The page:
When it comes to growing your money, sometimes what you do or do not invest in matters as much as how well your investment performs. It’s not about just risk; it’s about personal values.
In this era, we have the unique opportunity to feel good about not only our portfolio returns but also what we invested in and how we achieved those returns. That is precisely why sustainable investing is gaining in popularity as investors increasingly seek to align their investments with their personal values and seek to work with financial professionals who understand them not only as investors but also as value-driven individuals.
One way to accomplish this goal is to use an investment approach that focuses on environmental, social and governance criteria. An ESG lens considers issues such as climate change, pollution control, gender equality and diversity, human rights, and corporate board composition. ESG-aware investing pursues opportunities by managing risks associated with corporate actions, policies and trends related to things such as sustainability; environmental impact; societal and community contributions; diversity, inclusion and engagement practices; and the demonstration of sound corporate governance.
Since the 1960s, sustainable investment strategies have shifted from an exclusionary approach to an inclusionary one. Over time, this shift has broadened the supply of investment offerings to meet growing investor demand. Interest in sustainable investing accelerated significantly in the 2000s. According to a McKinsey study, assets in these types of investments grew by an estimated 38% from 2016 to 2018 in the U.S., rising from $8.7 trillion in 2016 to $12 trillion in 2018. Globally, sustainable investments total $23 trillion, which represents 26% of all professionally managed assets, McKinsey reported.
A common misconception is that sustainable investing — including ESG-driven strategies — imposes hurdles on performance. After all, aren’t most companies more motivated by profits than they are by values? You might be surprised to find out the reality is quite the contrary.
But you do not need to throw ethics and values out the window in order to achieve good returns.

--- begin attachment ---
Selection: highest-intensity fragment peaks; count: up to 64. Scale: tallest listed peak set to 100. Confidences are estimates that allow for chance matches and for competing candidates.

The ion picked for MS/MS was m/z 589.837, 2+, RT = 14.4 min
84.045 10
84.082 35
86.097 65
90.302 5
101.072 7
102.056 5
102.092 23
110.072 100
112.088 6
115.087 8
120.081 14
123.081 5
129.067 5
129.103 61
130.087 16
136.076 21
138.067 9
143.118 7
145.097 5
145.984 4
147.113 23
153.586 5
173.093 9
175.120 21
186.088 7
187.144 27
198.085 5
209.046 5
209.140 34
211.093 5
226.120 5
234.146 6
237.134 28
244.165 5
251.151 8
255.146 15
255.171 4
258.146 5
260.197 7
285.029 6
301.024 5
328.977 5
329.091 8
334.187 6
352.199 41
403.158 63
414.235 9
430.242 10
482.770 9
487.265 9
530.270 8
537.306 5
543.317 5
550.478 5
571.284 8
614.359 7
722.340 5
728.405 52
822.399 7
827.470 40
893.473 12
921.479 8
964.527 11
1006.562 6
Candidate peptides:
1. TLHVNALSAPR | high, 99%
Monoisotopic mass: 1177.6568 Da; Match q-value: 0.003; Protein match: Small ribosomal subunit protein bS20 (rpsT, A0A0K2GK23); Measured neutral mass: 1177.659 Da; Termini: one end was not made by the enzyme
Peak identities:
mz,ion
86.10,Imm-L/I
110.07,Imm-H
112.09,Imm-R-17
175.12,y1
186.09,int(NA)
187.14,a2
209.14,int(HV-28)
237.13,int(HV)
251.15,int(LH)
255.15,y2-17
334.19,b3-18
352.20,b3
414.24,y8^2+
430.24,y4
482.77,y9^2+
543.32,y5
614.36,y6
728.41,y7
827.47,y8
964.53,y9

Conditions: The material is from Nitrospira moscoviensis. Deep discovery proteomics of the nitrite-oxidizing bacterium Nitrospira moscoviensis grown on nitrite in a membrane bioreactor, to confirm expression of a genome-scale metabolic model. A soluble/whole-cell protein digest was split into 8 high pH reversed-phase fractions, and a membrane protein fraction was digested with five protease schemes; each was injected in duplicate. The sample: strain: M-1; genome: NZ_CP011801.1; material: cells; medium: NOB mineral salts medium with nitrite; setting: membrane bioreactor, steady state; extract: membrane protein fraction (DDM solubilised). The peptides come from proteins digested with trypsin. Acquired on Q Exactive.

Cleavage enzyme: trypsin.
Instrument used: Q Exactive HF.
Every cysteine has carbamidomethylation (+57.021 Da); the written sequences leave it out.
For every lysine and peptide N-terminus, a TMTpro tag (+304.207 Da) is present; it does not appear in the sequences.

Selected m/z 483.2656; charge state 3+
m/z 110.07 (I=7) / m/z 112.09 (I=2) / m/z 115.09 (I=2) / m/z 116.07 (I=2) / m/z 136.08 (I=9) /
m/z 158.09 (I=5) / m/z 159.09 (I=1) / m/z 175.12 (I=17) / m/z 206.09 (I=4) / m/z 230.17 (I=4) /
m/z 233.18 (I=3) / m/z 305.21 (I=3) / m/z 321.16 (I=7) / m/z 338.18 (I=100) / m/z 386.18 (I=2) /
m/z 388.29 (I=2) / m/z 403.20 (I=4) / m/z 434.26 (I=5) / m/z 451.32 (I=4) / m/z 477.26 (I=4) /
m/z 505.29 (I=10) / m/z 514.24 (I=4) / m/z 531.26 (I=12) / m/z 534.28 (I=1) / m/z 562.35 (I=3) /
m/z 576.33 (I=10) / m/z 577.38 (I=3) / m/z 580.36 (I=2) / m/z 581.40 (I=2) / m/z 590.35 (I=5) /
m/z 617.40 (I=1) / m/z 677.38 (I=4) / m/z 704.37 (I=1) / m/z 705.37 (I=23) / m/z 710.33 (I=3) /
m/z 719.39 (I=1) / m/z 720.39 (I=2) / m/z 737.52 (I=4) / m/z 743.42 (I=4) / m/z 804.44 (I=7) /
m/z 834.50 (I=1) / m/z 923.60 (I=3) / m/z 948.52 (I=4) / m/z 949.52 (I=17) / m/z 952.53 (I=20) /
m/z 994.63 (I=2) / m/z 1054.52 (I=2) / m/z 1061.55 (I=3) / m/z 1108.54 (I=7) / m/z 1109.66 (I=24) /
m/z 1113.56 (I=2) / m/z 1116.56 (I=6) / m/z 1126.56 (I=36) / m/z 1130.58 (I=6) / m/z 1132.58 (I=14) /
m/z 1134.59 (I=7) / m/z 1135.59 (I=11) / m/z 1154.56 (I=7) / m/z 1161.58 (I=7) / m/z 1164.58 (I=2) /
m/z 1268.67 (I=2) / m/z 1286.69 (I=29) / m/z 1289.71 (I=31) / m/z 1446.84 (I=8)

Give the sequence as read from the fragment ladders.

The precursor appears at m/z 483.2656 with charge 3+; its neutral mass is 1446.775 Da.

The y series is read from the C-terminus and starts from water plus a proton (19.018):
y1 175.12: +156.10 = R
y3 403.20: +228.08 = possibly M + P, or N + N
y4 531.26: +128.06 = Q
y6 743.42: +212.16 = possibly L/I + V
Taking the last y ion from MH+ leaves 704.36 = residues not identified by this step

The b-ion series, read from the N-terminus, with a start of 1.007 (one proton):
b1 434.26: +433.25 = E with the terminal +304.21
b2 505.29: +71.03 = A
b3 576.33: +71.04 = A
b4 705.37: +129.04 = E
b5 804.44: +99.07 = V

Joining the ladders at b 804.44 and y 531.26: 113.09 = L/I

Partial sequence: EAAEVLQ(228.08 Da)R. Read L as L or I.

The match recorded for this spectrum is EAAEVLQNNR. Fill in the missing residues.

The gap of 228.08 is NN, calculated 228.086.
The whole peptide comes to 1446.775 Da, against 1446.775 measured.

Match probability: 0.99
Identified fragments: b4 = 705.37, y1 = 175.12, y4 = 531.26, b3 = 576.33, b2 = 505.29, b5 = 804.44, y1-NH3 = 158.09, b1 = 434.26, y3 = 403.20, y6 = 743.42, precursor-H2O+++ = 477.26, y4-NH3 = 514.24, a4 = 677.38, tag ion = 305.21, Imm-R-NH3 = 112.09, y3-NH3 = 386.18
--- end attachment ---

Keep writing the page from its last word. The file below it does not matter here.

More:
The Journal of Banking and Finance reports longer-term historical performance suggests that ESG strategies have performed similarly to comparable traditional investments on an absolute basis and a risk-adjusted basis. Sustainable investment strategies, like any investments, do come with risks.
Another misconception is that demand is driven mainly by younger investors. Yet research suggests that investors across generations are interested in sustainable investing. Although millennials are apt to discuss sustainable investing with their financial advisors, other generations have expressed interest as well. A 2020 Wells Fargo/Gallup survey found that 82% of surveyed investors showed interest in choosing investments based on the environment, human rights, diversity and other social issues — if those investments provided returns similar to the market average.
One interesting case in point: Thompson Reuters, under the corporate brand Refinitiv, created an index to transparently and objectively measure the relative performance of companies against factors that define diverse and inclusive workplaces. The index ranks more than 7,000 companies globally. It identifies the Top 100 publicly traded companies with the most diverse and inclusive workplaces, as measured by 24 metrics across four key pillars: diversity, inclusion, people development, and news and controversies. Not only have these companies scored well, but the index also has outperformed the Thompson Reuters Global Total Return benchmark, demonstrating that diversity and inclusion can also lead to profitability. Perhaps values really can drive growth!
Industry professionals predict that sustainable investment choices for investors will continue to expand. In fact, some analysts predict that ESG factors could become a normal consideration of most investment strategies, particularly those intended for younger investors, who tend to expect greater transparency of their investments. In fact, it may surprise you to know that today sustainable investing accounts for about $1 out of every $4 under professional management in the U.S., according to The Forum for Sustainable and Responsible Investment.
The time is now for advisors and planners to develop our expertise in socially responsible investment and ESG investing. Although it is important to remain investment agnostic, some practitioners have chosen to specialize more in this area. Advisors recognized by organizations such as The Forum for Sustainable and Responsible Investment and Green America help consumers interested in value investing by deploying rigorous investment selection and screening processes that support optimal performance and also measure the societal and environmental impact of the firms themselves.
Becoming an advisor who is confident about using traditional vehicles but passionate about finding unconventional ways to accomplish client goals — especially if doing so better aligns with their personal beliefs — may create a significant competitive advantage.
Our role should be simple: to understand not just where a client wants to go but also who they are and what values they have so that we can examine all the appropriate options that can fit and empower them to move forward with confidence.